We have tried lots of different systems and I’m sure we’ll keep evolving as we go. These have worked best for us:

  1. Popsicle Sticks

How it works: Each day, each child picks 2 (or more) Popsicle sticks from a jar. One job is written in Sharpie on each stick. Those are the assigned jobs for the day.

Pros: Variety, perceived fairness

Cons: You have to supervise the picking (and the doing) daily, plus my kids tended to lose the sticks or get wily in trying to pluck a favored job over another

You could certainly make your own but for a quick and easy start, this is the highest rated stick system on Amazon with a promising review below.

Promising review: “5.0 out of 5 stars Chores now with NO COMPLAINING from the kids! My kids, who are ambivalent towards chores, suddenly enjoy doing chores they normally don’t, thanks to these sticks! No more complaining. Since my kids’ schoolteachers use sticks like these in their classes, my kids are very accepting of whatever “chore” is on the stick without complaint. I went through the sticks to remove ones that aren’t relevant or age-appropriate for my kids, but that only took out 3 total. They send plenty of blank sticks for parents to write chores down that are specific to your family’s needs, which is really nice as well. LOVE these!”

2. Job Charts

How it works: Each child has their name written on a chart, along with designated jobs and often a check mark. Jobs can stick with kids for a week, a month, a season or indefinitely.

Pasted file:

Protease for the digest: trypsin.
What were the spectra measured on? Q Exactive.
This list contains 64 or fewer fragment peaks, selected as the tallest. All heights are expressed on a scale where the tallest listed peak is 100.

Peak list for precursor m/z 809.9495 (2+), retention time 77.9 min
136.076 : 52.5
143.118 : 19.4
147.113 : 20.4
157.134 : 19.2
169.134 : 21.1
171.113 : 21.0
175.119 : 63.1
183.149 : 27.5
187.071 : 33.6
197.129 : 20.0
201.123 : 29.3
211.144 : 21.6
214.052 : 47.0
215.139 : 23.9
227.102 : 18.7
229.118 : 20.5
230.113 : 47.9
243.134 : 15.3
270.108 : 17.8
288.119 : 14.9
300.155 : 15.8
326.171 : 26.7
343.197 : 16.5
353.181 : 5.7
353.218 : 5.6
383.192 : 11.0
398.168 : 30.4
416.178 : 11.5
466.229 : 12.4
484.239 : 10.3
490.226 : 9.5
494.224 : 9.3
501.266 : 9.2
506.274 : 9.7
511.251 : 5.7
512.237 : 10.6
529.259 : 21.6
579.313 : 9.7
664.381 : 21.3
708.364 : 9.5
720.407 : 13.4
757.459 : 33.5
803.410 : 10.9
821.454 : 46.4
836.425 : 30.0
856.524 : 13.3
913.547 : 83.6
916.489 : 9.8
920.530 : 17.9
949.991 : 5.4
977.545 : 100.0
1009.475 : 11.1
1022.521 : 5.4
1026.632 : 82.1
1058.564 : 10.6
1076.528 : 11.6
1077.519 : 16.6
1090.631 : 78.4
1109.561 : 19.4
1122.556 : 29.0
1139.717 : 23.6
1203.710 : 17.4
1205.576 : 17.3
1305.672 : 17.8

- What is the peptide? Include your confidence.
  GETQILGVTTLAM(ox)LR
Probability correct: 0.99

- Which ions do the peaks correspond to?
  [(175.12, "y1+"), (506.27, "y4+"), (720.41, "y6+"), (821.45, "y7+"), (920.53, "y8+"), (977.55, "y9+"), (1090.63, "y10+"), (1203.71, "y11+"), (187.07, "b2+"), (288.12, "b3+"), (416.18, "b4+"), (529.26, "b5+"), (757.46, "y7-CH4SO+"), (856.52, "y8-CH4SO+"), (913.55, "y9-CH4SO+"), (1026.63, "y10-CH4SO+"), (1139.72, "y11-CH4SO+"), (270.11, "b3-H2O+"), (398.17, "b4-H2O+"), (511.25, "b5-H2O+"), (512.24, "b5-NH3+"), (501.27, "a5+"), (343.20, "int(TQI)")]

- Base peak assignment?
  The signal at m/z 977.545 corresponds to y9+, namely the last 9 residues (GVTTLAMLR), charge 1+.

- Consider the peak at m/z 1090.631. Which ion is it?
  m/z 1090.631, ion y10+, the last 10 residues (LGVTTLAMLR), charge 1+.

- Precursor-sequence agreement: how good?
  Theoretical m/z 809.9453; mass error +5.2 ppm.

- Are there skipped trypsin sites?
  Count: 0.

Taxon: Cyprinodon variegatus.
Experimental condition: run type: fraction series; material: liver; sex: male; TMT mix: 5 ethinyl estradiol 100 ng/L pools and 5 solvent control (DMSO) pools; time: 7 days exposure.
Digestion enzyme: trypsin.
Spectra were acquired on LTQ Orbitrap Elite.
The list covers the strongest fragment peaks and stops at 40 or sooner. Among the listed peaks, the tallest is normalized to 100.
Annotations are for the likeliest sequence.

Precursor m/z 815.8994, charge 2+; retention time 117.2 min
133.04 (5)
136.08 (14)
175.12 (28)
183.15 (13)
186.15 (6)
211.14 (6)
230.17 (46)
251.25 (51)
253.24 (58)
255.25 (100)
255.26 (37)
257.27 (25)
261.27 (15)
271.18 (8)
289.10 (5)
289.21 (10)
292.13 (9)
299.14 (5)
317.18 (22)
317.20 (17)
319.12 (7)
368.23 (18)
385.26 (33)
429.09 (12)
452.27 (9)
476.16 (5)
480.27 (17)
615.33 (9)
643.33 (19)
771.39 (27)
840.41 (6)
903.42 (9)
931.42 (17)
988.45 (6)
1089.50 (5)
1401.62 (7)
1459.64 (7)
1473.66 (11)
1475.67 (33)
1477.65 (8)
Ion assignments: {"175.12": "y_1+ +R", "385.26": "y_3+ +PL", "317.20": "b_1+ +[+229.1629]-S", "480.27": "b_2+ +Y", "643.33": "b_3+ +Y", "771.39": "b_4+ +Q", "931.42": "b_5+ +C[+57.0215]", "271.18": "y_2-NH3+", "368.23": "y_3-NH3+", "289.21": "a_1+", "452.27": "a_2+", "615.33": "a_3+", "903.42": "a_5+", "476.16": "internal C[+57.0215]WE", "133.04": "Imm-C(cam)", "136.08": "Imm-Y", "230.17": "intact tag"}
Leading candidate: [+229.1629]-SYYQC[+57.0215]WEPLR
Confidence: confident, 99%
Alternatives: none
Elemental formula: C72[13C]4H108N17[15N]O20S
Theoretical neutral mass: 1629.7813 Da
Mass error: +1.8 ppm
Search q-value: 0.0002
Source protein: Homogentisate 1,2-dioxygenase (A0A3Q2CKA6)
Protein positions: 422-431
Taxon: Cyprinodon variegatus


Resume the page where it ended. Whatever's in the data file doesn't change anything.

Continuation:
Pros: Kids get good at the task and eventually fall into a rhythm

Cons: If one kid is stuck with a job they don’t like, it’s a lot of drama for a long time

Mine is a version of this with a super simple setup.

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Again, it’s possible to write out your own chores but this magnetic chore chart board from Amazon has almost 4,0000 5-star ratings and one of my favorite reviews of all time below.

Promising review: 5.0 out of 5 stars Magically turn your naughty rugrats into obedient, self-sufficient children overnight. They pretend to be hard of hearing. They may run and hide. They might just take after their father and be complacently lazy without a care for cleanliness or responsibility. No matter what the case may be for you, this magnetic chore chart has magically transformed my little hellions into Grade A worker bees who, through the power of reward and shame, are now pulling their weight around the house and achieving cleaner rooms, cleaner dishes, and a future of promise. Highly recommended.”